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That selection of music makes the film

Melodic Mentorship: Wenders’ Influence on the Music of “PERFECT DAYS”



Protagonist’s Cassette Tapes Echoing with 1960s-1970s Classics

As indicated earlier, the use of music is also very effective and pleasing. Wenders, who is meticulous in his music selection each time he makes a film, carefully selected the best songs of the past this time as well, incorporating the opinions of Takuma Takasaki, who co-wrote the screenplay.

The songs used in the film are as follows

The Animals “House of the Rising Sun”, The Velvet Underground “Pale Blue Eyes”, Otis Redding “(Sittin’ On) The Dock Of The Bay”, Patti Smith “Redondo Beach”, Lou Reed “Perfect Day “, The Rolling Stones “(Walkin’ Thru The) Sleepy City”, Sachiko Kanenobu “Blue Fish”, The Kinks “Sunny Afternoon”, Van Morrison “Brown Eyed Girl”, Nina Simone “Feeling Good “.

Longtime Wenders fans will be thrilled with this list. Lou Reed (and The Velvet Underground) is a special one that he has long admired, and even had Lou Reed himself play himself in “Palermo Shooting” (in 2008). Van Morrison is no different, and has been a deep admirer since the beginning of his career. The Kinks are also one of the director’s favorite rock bands, and he has dedicated an entire film to them in the past (1971’s “Summer in the City”), not to mention using them in the film.

Another pleasant surprise for Japanese audiences is the use of music by Kinko Kananobu. When we had a chance to interview Kinnen herself, we asked her how she came to use the song, and she told us that Wenders and Takasaki had long been fans of “Blue Fish” and the album “Misora,” which contains the song, and that is why they decided to use the song.

It is also important to note that these songs are not used as accompaniment to the film, but rather as “in” sounds, that is, they are actually played in the film. They are all on cassette tapes in Hirayama’s collection, and are played from his car stereo as he passes along a set route on his way to work. In other words, the music is played in connection with the personal experiences of the characters. This method of using music to evoke an intimacy that directly touches the private space of the characters has become commonplace today, but it is a method that Wenders himself practiced and refined in his early films in the 1970s. The overlap of the intimate sphere projected on the screen and the images/memories associated with these songs held by the individual viewers doubly encourages the narrative of the film as a result. The film’s “return to its roots” can be seen in the fact that the filmmakers themselves have reached a level of maturity in this technique, which from today’s perspective can even be considered “model” in a sense.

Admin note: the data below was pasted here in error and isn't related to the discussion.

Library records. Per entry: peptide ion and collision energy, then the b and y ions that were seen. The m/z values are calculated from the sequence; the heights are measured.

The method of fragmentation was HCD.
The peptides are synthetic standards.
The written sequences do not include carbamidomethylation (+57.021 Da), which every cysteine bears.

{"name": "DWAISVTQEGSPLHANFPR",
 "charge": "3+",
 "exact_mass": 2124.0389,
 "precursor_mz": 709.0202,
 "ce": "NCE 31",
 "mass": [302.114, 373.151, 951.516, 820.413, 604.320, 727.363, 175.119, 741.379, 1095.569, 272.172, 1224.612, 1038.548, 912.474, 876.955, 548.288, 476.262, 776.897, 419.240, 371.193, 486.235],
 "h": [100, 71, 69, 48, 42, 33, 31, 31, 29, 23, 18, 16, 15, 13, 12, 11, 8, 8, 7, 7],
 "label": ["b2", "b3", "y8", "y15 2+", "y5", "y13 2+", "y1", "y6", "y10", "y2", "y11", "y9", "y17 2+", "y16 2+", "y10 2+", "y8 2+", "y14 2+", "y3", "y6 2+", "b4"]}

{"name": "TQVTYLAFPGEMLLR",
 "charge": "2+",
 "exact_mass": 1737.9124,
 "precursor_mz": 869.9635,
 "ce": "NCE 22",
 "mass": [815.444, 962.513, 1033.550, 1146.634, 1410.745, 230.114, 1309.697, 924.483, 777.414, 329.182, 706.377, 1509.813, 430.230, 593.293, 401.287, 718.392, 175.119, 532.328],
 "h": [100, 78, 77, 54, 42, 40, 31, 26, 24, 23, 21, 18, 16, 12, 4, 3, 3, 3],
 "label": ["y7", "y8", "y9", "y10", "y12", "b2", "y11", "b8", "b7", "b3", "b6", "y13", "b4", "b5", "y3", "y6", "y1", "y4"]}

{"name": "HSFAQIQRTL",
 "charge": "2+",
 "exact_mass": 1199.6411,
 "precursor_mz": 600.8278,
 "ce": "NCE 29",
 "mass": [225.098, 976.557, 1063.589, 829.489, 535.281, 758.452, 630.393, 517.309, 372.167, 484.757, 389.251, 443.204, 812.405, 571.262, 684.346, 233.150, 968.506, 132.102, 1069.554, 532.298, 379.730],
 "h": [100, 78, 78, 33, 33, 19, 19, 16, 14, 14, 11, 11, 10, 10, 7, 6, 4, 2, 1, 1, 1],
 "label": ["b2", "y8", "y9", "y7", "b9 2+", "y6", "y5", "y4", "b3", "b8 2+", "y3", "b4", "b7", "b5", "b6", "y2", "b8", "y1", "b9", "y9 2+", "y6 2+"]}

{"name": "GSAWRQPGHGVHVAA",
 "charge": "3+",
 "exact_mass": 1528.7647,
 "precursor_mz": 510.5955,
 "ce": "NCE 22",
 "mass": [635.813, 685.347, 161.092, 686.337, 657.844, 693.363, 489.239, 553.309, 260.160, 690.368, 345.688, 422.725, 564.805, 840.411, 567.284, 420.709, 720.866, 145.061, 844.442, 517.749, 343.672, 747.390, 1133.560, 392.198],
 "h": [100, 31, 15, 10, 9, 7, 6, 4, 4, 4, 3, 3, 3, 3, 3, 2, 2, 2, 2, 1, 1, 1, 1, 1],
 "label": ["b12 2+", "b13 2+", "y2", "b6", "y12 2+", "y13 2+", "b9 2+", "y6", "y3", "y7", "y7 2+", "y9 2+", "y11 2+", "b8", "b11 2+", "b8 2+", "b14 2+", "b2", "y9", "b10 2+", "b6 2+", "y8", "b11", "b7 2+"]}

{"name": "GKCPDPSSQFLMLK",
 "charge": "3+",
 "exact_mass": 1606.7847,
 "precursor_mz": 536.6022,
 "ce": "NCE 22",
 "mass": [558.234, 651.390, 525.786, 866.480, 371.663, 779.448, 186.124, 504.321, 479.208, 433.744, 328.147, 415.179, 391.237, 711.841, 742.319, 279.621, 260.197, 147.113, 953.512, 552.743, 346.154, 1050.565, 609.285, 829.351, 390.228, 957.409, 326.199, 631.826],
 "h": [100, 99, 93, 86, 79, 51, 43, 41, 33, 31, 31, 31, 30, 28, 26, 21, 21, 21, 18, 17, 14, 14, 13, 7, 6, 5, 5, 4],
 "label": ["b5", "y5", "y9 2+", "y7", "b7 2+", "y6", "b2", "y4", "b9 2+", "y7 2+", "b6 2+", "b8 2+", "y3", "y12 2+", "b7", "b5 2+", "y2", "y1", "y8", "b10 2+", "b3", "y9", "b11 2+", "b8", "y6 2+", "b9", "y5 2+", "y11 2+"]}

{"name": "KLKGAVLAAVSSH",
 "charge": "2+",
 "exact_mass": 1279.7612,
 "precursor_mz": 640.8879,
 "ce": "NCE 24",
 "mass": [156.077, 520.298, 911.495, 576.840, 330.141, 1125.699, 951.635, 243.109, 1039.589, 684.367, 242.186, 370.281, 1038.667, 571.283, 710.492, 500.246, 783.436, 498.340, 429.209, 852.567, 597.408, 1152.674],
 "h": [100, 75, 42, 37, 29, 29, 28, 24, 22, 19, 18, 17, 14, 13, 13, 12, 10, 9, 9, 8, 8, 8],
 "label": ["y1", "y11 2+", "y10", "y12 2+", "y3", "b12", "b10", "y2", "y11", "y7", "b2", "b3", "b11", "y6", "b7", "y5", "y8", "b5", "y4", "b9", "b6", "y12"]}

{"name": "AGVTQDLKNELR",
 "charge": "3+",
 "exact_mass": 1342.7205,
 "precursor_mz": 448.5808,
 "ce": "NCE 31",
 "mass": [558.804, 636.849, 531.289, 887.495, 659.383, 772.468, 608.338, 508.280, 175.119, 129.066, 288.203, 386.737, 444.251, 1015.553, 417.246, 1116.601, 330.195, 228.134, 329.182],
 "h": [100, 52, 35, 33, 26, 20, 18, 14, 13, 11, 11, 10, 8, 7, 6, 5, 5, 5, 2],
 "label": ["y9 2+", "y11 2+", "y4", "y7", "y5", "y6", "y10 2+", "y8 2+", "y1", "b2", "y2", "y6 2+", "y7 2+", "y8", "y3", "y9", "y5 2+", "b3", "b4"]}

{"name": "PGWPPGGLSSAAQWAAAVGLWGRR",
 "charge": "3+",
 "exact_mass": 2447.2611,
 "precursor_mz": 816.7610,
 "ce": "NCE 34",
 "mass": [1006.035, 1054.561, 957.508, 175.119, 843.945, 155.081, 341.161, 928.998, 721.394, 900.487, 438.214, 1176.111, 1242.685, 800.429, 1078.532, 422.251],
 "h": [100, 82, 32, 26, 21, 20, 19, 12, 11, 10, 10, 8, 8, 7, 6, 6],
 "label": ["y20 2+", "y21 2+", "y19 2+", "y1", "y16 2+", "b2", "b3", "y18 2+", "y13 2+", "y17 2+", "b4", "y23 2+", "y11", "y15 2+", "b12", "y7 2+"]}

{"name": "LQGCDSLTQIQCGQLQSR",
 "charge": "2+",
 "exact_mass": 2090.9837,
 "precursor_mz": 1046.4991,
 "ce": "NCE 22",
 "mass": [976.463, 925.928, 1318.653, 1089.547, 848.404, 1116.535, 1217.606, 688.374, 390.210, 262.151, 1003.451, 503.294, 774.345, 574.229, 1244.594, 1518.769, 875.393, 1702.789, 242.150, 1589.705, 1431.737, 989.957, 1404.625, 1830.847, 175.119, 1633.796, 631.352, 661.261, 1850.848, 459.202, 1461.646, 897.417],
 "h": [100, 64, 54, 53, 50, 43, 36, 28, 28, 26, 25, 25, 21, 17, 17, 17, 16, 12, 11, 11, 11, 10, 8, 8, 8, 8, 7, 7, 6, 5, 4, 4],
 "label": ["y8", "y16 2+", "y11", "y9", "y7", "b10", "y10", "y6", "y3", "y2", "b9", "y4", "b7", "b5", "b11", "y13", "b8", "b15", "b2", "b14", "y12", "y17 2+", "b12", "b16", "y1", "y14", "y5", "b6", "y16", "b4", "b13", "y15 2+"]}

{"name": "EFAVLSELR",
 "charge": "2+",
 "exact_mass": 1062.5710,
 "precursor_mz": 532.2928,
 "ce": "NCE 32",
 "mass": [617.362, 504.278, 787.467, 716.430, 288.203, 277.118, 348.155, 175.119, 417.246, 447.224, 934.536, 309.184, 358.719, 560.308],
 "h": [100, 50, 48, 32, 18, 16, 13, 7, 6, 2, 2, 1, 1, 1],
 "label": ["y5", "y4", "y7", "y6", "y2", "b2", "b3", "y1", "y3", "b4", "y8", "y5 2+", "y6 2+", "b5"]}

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NiEW Best Music is a playlist featuring artists leading the music scene and offering alternative styles in our rapidly evolving society. Hailing from Tokyo, the NiEW editorial team proudly curates outstanding music that transcends size, genre, and nationality.